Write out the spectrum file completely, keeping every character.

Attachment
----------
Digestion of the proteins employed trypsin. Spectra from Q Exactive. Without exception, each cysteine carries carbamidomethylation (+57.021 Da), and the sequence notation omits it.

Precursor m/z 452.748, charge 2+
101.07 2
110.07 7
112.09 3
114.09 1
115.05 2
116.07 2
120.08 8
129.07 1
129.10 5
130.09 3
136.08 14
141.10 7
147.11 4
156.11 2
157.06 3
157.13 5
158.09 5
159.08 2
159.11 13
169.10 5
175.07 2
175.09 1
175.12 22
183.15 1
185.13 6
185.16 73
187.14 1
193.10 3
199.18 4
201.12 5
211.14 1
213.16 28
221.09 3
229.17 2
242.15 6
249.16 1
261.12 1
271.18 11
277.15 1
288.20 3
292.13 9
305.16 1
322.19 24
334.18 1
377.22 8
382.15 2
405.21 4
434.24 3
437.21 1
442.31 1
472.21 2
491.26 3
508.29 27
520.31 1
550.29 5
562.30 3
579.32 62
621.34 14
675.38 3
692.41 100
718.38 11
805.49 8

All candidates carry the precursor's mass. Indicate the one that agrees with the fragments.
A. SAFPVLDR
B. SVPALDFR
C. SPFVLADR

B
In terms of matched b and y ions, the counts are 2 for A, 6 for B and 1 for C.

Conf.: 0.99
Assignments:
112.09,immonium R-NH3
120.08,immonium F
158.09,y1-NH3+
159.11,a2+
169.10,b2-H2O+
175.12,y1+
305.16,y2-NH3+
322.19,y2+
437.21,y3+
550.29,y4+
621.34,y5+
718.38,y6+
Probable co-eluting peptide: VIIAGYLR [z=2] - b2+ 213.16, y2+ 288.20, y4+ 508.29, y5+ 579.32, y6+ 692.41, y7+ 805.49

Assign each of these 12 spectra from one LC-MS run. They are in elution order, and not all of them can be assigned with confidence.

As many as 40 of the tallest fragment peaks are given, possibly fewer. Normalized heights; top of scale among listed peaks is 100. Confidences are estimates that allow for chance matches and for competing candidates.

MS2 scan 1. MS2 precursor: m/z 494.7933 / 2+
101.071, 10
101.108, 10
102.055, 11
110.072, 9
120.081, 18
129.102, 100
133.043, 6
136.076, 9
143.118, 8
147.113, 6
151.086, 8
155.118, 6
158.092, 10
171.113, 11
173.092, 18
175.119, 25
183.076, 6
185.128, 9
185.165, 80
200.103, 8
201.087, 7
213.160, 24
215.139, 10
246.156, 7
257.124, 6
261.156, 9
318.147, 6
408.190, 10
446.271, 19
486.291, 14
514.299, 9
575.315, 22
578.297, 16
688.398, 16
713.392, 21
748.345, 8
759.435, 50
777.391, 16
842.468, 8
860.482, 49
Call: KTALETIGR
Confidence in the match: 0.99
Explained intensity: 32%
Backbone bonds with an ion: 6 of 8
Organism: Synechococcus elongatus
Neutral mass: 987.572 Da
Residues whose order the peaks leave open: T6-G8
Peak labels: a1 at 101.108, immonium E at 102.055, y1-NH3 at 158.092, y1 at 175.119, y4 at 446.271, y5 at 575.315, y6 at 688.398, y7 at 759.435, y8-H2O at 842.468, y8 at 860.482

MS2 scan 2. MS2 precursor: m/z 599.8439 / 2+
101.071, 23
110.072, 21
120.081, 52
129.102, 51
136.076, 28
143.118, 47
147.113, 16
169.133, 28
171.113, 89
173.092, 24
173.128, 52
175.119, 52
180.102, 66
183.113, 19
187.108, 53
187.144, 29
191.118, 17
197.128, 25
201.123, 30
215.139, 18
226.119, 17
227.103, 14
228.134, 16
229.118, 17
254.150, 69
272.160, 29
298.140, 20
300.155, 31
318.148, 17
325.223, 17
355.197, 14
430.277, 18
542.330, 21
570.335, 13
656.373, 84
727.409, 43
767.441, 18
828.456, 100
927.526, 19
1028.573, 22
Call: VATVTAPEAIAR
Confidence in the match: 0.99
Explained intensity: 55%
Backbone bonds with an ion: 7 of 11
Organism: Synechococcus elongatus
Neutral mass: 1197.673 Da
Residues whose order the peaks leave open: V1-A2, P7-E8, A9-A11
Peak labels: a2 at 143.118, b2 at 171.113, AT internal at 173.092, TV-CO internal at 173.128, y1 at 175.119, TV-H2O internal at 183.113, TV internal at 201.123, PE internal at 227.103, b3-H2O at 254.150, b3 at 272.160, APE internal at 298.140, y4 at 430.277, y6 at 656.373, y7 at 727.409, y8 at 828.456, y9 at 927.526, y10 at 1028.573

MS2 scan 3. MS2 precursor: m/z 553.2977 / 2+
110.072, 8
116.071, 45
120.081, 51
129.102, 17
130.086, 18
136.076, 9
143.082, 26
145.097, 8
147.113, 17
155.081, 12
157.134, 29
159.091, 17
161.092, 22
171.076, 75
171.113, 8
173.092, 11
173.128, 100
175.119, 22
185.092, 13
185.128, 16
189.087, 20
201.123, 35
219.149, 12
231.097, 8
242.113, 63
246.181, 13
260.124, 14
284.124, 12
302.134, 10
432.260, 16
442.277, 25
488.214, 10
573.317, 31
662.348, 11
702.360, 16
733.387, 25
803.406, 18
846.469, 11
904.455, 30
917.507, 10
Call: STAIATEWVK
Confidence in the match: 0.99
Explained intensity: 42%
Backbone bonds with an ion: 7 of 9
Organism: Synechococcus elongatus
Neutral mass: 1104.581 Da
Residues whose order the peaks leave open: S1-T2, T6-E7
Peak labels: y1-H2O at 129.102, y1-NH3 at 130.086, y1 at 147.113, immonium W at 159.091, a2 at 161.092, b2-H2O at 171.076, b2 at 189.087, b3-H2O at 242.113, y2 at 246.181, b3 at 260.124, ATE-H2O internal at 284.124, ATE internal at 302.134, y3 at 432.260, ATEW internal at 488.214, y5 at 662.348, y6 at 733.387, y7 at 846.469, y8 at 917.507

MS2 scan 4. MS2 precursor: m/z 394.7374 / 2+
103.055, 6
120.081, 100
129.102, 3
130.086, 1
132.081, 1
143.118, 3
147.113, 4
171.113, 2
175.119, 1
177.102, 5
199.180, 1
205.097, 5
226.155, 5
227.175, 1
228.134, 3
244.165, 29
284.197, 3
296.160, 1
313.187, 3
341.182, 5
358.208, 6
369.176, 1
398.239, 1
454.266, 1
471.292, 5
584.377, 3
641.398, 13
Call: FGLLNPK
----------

Digestion of the proteins employed trypsin. Spectra from Q Exactive. Without exception, each cysteine carries carbamidomethylation (+57.021 Da), and the sequence notation omits it.

Precursor m/z 452.748, charge 2+
101.07 2
110.07 7
112.09 3
114.09 1
115.05 2
116.07 2
120.08 8
129.07 1
129.10 5
130.09 3
136.08 14
141.10 7
147.11 4
156.11 2
157.06 3
157.13 5
158.09 5
159.08 2
159.11 13
169.10 5
175.07 2
175.09 1
175.12 22
183.15 1
185.13 6
185.16 73
187.14 1
193.10 3
199.18 4
201.12 5
211.14 1
213.16 28
221.09 3
229.17 2
242.15 6
249.16 1
261.12 1
271.18 11
277.15 1
288.20 3
292.13 9
305.16 1
322.19 24
334.18 1
377.22 8
382.15 2
405.21 4
434.24 3
437.21 1
442.31 1
472.21 2
491.26 3
508.29 27
520.31 1
550.29 5
562.30 3
579.32 62
621.34 14
675.38 3
692.41 100
718.38 11
805.49 8

All candidates carry the precursor's mass. Indicate the one that agrees with the fragments.
A. SAFPVLDR
B. SVPALDFR
C. SPFVLADR

B
In terms of matched b and y ions, the counts are 2 for A, 6 for B and 1 for C.

Conf.: 0.99
Assignments:
112.09,immonium R-NH3
120.08,immonium F
158.09,y1-NH3+
159.11,a2+
169.10,b2-H2O+
175.12,y1+
305.16,y2-NH3+
322.19,y2+
437.21,y3+
550.29,y4+
621.34,y5+
718.38,y6+
Probable co-eluting peptide: VIIAGYLR [z=2] - b2+ 213.16, y2+ 288.20, y4+ 508.29, y5+ 579.32, y6+ 692.41, y7+ 805.49

Assign each of these 12 spectra from one LC-MS run. They are in elution order, and not all of them can be assigned with confidence.

As many as 40 of the tallest fragment peaks are given, possibly fewer. Normalized heights; top of scale among listed peaks is 100. Confidences are estimates that allow for chance matches and for competing candidates.

MS2 scan 1. MS2 precursor: m/z 494.7933 / 2+
101.071, 10
101.108, 10
102.055, 11
110.072, 9
120.081, 18
129.102, 100
133.043, 6
136.076, 9
143.118, 8
147.113, 6
151.086, 8
155.118, 6
158.092, 10
171.113, 11
173.092, 18
175.119, 25
183.076, 6
185.128, 9
185.165, 80
200.103, 8
201.087, 7
213.160, 24
215.139, 10
246.156, 7
257.124, 6
261.156, 9
318.147, 6
408.190, 10
446.271, 19
486.291, 14
514.299, 9
575.315, 22
578.297, 16
688.398, 16
713.392, 21
748.345, 8
759.435, 50
777.391, 16
842.468, 8
860.482, 49
Call: KTALETIGR
Confidence in the match: 0.99
Explained intensity: 32%
Backbone bonds with an ion: 6 of 8
Organism: Synechococcus elongatus
Neutral mass: 987.572 Da
Residues whose order the peaks leave open: T6-G8
Peak labels: a1 at 101.108, immonium E at 102.055, y1-NH3 at 158.092, y1 at 175.119, y4 at 446.271, y5 at 575.315, y6 at 688.398, y7 at 759.435, y8-H2O at 842.468, y8 at 860.482

MS2 scan 2. MS2 precursor: m/z 599.8439 / 2+
101.071, 23
110.072, 21
120.081, 52
129.102, 51
136.076, 28
143.118, 47
147.113, 16
169.133, 28
171.113, 89
173.092, 24
173.128, 52
175.119, 52
180.102, 66
183.113, 19
187.108, 53
187.144, 29
191.118, 17
197.128, 25
201.123, 30
215.139, 18
226.119, 17
227.103, 14
228.134, 16
229.118, 17
254.150, 69
272.160, 29
298.140, 20
300.155, 31
318.148, 17
325.223, 17
355.197, 14
430.277, 18
542.330, 21
570.335, 13
656.373, 84
727.409, 43
767.441, 18
828.456, 100
927.526, 19
1028.573, 22
Call: VATVTAPEAIAR
Confidence in the match: 0.99
Explained intensity: 55%
Backbone bonds with an ion: 7 of 11
Organism: Synechococcus elongatus
Neutral mass: 1197.673 Da
Residues whose order the peaks leave open: V1-A2, P7-E8, A9-A11
Peak labels: a2 at 143.118, b2 at 171.113, AT internal at 173.092, TV-CO internal at 173.128, y1 at 175.119, TV-H2O internal at 183.113, TV internal at 201.123, PE internal at 227.103, b3-H2O at 254.150, b3 at 272.160, APE internal at 298.140, y4 at 430.277, y6 at 656.373, y7 at 727.409, y8 at 828.456, y9 at 927.526, y10 at 1028.573

MS2 scan 3. MS2 precursor: m/z 553.2977 / 2+
110.072, 8
116.071, 45
120.081, 51
129.102, 17
130.086, 18
136.076, 9
143.082, 26
145.097, 8
147.113, 17
155.081, 12
157.134, 29
159.091, 17
161.092, 22
171.076, 75
171.113, 8
173.092, 11
173.128, 100
175.119, 22
185.092, 13
185.128, 16
189.087, 20
201.123, 35
219.149, 12
231.097, 8
242.113, 63
246.181, 13
260.124, 14
284.124, 12
302.134, 10
432.260, 16
442.277, 25
488.214, 10
573.317, 31
662.348, 11
702.360, 16
733.387, 25
803.406, 18
846.469, 11
904.455, 30
917.507, 10
Call: STAIATEWVK
Confidence in the match: 0.99
Explained intensity: 42%
Backbone bonds with an ion: 7 of 9
Organism: Synechococcus elongatus
Neutral mass: 1104.581 Da
Residues whose order the peaks leave open: S1-T2, T6-E7
Peak labels: y1-H2O at 129.102, y1-NH3 at 130.086, y1 at 147.113, immonium W at 159.091, a2 at 161.092, b2-H2O at 171.076, b2 at 189.087, b3-H2O at 242.113, y2 at 246.181, b3 at 260.124, ATE-H2O internal at 284.124, ATE internal at 302.134, y3 at 432.260, ATEW internal at 488.214, y5 at 662.348, y6 at 733.387, y7 at 846.469, y8 at 917.507

MS2 scan 4. MS2 precursor: m/z 394.7374 / 2+
103.055, 6
120.081, 100
129.102, 3
130.086, 1
132.081, 1
143.118, 3
147.113, 4
171.113, 2
175.119, 1
177.102, 5
199.180, 1
205.097, 5
226.155, 5
227.175, 1
228.134, 3
244.165, 29
284.197, 3
296.160, 1
313.187, 3
341.182, 5
358.208, 6
369.176, 1
398.239, 1
454.266, 1
471.292, 5
584.377, 3
641.398, 13
Call: FGLLNPK